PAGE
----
Casteel v. Marshall County Jail
MEMORANDUM OPINION OF THE COURT. Signed by Chief Judge Waverly D. Crenshaw, Jr on 7/7/17. (xc:Pro se party by regular mail. ) (DOCKET TEXT SUMMARY ONLY-ATTORNEYS MUST OPEN THE PDF AND READ THE ORDER.)(am)
UNITED STATES DISTRICT COURT
MIDDLE DISTRICT OF TENNESSEE
LEONARD B. CASTEEL,
MARSHALL COUNTY JAIL,
CHIEF JUDGE CRENSHAW
Leonard B. Casteel, proceeding pro se, is an inmate at the Marshall County Jail in
Lewisburg, Tennessee. He brings this action pursuant to 42 U.S.C. § 1983 against the Marshall
County Jail, seeking damages.
According to the Complaint, while on his way to a shower, the Plaintiff tripped and fell down
some stairs. He injured his head, left shoulder, left hip and lower back. An ambulance took the
Plaintiff to a local hospital for examination and treatment. (Doc. No. 1 at 5.) The Plaintiff alleges
that he was injured as a result of negligence. (Id. at 7.) The Plaintiff further alleges continued
injuries, including numbness in his legs and loss of bladder control (Id.)
To establish a claim for § 1983 relief, the Plaintiff must plead and prove that a person or
persons, while acting under color of state law, deprived him of some right guaranteed by the
Constitution or laws of the United States. Parratt v. Taylor, 451 U.S. 527, 535 (1981).
The sole defendant named in this action is the Marshall County Jail. A county jail is not a
person that can be sued under 42 U.S.C. § 1983. Grimmett v. Wilson County Jail, 2015 WL 787228
(M.D. Tenn.); Staggs v. Lewis County Jail, 2009 WL 3877682 (M.D. Tenn.).
Of course, giving this pro se pleading a liberal construction, the Court could construe the
Complaint as an attempt to state a claim against Marshall County, the entity responsible for the
operation of the Jail. However, for Marshall County to be liable, the Plaintiff would have to allege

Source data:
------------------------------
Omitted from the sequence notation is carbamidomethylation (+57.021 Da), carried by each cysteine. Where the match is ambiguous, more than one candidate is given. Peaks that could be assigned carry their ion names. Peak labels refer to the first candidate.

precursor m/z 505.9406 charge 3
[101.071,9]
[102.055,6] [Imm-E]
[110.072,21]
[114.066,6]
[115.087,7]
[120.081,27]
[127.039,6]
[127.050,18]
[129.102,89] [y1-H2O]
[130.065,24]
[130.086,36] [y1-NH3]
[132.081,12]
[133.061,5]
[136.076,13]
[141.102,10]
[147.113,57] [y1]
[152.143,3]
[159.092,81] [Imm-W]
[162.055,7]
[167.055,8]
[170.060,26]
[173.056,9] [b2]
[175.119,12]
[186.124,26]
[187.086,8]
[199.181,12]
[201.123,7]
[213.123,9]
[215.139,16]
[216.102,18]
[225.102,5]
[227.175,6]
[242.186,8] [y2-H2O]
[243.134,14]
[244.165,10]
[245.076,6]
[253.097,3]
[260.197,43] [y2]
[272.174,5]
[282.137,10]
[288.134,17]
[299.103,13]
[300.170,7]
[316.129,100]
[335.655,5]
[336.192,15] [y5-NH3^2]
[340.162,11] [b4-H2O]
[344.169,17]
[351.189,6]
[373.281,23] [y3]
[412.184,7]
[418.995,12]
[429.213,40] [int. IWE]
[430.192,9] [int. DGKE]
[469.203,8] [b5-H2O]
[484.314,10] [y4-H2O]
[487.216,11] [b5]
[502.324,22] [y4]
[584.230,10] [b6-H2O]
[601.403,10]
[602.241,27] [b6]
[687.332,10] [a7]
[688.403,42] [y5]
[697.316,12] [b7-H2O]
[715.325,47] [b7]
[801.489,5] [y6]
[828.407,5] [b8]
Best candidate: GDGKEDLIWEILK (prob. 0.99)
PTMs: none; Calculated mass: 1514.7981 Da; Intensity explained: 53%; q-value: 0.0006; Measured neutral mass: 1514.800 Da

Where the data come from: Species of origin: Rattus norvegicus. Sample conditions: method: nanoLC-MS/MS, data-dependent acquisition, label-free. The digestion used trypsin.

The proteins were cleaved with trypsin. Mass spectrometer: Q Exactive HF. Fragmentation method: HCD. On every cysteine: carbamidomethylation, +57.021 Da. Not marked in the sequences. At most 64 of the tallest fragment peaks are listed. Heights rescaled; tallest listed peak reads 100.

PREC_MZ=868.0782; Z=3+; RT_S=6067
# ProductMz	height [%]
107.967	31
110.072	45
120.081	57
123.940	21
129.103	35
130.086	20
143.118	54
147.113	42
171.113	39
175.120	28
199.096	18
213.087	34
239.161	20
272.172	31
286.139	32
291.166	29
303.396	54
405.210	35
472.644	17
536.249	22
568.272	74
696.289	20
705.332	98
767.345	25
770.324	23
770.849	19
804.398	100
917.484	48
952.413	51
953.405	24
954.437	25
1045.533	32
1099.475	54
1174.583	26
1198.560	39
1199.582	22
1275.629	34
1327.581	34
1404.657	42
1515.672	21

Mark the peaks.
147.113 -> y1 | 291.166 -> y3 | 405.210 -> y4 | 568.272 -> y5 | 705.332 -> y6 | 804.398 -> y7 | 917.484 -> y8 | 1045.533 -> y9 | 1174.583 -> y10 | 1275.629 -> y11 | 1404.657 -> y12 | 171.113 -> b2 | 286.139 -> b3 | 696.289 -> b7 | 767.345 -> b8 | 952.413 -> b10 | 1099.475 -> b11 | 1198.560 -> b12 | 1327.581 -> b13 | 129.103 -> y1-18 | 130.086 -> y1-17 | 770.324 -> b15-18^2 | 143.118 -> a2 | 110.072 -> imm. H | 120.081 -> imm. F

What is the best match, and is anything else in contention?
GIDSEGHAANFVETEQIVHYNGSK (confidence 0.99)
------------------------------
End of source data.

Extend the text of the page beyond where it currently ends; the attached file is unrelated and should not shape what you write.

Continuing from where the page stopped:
and prove that his constitutional rights were violated pursuant to a “policy statement, ordinance,
regulation or decision officially adopted and promulgated” by the county. Monell v. Department of
Social Services, 436 U.S. 658, 689-690 (1978). No such allegation appears in the Complaint.
In any event, the Plaintiff is alleging that he was injured as a result of someone’s negligence.
Negligent conduct, however, is not actionable under § 1983 because it does not rise to the level of
a constitutional deprivation. Estelle v. Gamble, 429 U.S. 97, 106 (1976). This is true with respect
to negligence claims arising under both the Eighth and Fourteenth Amendments. Whitley v. Albers,
475 U.S. 312, 319 (1986) (Eighth Amendment) (“It is obduracy and wantonness, not inadvertence
or error in good faith, that characterize the conduct prohibited by the Cruel and Unusual
Punishments Clause”); Daniels v. Williams, 474 U.S. 327, 333 (1986) (Fourteenth Amendment). To
the extent Plaintiff’s continued numbness of legs and loss of bladder control are a result of his fall,
he is unable to prove a negligence claim. However, if Plaintiff is being denied medical assistance
for his continuing injuries, he may have an actionable Eighth Amendment claim. The Plaintiff has
failed to allege an actionable § 1983 claim against the Marshall County Jail. Under such
circumstances, the Court is obliged to dismiss the Complaint without prejudice sua sponte. 28
U.S.C. § 1915(e)(2).
An appropriate order will enter.
WAVERLY D. CRENSHAW, JR.
CHIEF UNITED STATES DISTRICT JUDGE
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